Is tan the best color to evade enemy capture in the mountains of Kunar Province?
Is tan the best color to evade enemy capture in the mountains of Kunar Province?

Also worth adding here is that the most likely region for a shoot-down in Afghanistan is over mountainous regions, where the terrain and altitude make it easier than elsewhere for an adversary to hide and shoot.  Mountains in eastern Afghanistan are covered with trees.  Those trees are, you guessed it, green, which might make rational beings wonder why tan is the required adornment over such terrain.  But there’s another chord of dishonesty in this part of the response.  In limiting the rationale to desert evasion scenarios, the responder ignores that thousands of airmen deploy every year to work on staffs or in air operations centers where they will spend their time safely inside the gates of a deployed base, never venturing into harm’s way.  If they have an aviation specialty code, they’ll be issued several brand new desert flight suits anyway, thus wasting countless taxpayer dollars. This kind of waste was the core of the suggestion, and it was brushed off nonchalantly with false ideas rather than through a genuine confrontation with the logic of it.

“The Air Force is researching a single color standardized uniform, but upfront costs of development, testing, and implementation may be cost prohibitive in today’s budget constrained environment.”

So, the answer to this identified wasteful practice . . . is . . . to research another (third!) variation of the flight suit?  And in the meantime, to keep wasting money while declaring an alternative idea cost-prohibitive?  How thick-skulled would someone have to be to buy this?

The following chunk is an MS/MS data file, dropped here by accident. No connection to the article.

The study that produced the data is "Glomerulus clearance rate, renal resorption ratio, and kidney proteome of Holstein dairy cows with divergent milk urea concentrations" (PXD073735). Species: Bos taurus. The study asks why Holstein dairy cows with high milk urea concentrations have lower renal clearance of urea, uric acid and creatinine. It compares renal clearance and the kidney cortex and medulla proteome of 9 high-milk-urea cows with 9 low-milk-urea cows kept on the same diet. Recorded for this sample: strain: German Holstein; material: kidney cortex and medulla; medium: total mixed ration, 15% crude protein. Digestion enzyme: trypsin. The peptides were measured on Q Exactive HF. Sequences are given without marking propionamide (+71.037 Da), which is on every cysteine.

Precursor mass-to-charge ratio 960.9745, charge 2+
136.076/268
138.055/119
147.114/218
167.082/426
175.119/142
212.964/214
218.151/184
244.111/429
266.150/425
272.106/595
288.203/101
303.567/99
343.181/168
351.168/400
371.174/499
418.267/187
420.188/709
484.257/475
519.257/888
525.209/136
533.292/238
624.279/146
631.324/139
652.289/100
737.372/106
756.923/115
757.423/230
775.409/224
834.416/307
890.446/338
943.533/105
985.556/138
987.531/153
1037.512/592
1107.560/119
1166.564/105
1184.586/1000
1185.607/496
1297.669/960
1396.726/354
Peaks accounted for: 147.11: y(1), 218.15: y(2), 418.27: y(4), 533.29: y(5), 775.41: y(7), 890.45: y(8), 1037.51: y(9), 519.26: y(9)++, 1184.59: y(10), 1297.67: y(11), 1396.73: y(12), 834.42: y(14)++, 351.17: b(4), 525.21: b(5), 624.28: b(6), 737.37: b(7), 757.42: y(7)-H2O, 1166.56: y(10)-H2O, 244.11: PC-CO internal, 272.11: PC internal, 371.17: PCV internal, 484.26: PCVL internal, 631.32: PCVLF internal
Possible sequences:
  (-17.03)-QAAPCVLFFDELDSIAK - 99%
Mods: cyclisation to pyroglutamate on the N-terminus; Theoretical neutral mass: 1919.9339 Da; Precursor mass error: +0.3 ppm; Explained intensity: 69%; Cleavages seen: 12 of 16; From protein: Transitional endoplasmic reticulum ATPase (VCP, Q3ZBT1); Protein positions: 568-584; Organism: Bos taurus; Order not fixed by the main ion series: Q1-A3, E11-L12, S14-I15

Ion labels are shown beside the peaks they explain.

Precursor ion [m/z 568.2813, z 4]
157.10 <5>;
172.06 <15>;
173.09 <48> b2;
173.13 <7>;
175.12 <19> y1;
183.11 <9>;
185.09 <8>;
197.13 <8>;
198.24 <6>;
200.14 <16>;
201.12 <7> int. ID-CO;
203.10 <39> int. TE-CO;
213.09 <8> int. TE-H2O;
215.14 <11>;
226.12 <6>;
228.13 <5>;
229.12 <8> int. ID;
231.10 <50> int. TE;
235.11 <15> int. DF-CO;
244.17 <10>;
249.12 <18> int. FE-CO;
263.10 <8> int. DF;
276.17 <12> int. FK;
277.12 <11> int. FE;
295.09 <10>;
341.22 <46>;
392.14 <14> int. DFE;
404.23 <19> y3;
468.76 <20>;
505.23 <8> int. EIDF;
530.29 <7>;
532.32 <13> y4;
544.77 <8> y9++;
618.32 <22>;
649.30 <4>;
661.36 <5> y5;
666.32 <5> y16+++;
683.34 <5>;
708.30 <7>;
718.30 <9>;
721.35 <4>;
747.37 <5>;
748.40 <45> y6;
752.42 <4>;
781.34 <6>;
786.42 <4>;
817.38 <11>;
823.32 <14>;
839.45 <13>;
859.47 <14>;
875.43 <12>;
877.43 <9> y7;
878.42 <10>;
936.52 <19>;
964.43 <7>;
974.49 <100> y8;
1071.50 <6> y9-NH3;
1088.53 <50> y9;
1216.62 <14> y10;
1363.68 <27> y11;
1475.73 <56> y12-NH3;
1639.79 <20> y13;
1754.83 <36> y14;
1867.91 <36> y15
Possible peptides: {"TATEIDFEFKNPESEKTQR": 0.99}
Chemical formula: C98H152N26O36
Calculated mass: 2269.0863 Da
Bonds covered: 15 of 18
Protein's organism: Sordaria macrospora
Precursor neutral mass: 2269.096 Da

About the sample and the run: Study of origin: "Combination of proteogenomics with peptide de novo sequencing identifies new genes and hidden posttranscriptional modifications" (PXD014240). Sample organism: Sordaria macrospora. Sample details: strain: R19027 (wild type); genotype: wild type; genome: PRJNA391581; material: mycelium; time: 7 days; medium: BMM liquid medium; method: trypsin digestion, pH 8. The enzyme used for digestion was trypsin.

“Finally, the Air Force is reviewing its uniform wear policies such as patches, wear of desert flight suits/tan boots versus green, etc., but does not currently see significant enough cost savings to warrant upfront costs of making changes to current policy at this time.”

In aviation parlance, this is where the discussion departed the paved surface.  Without providing data to support it, the responder made an expansive claim that savings from retiring the tan flight suit would be exceeded by the costs of implementation.  This invites a cost-benefit analysis, but he doesn’t provide one.  No worries, we’ll do our own.

Costs.  Implementation would require someone — anyone, really — to craft a pithy sentence indicating that desert flight suits would no longer be issued and should not be worn after completion of any  deployment already in progress. Let’s assume the Air Force would loathe to entrust this task to the appropriate level of responsibility — somewhere in the E-3/E-4 range — and instead assign it to a Colonel.  If it took that Colonel an entire 15 minutes to craft the assigned sentence, the Air Force would have spent around $51 in productivity cost to generate the new policy.  But let’s assume that due to distractions, meetings, competing demands, the necessary approvals, and maybe a hangover, it takes our Colonel five hours to assemble this new policy guidance.  This would impute a cost of around $1000 for promulgation of the sentence “[d]esert flight suits will no longer be issued and should not be worn after the completion of any deployment already in progress.

[Footnote: if you’re a Colonel and get assigned this task, please feel free to cut-and-paste from this blog, saving yourself five hours and the Air Force $1000 in productivity expense.]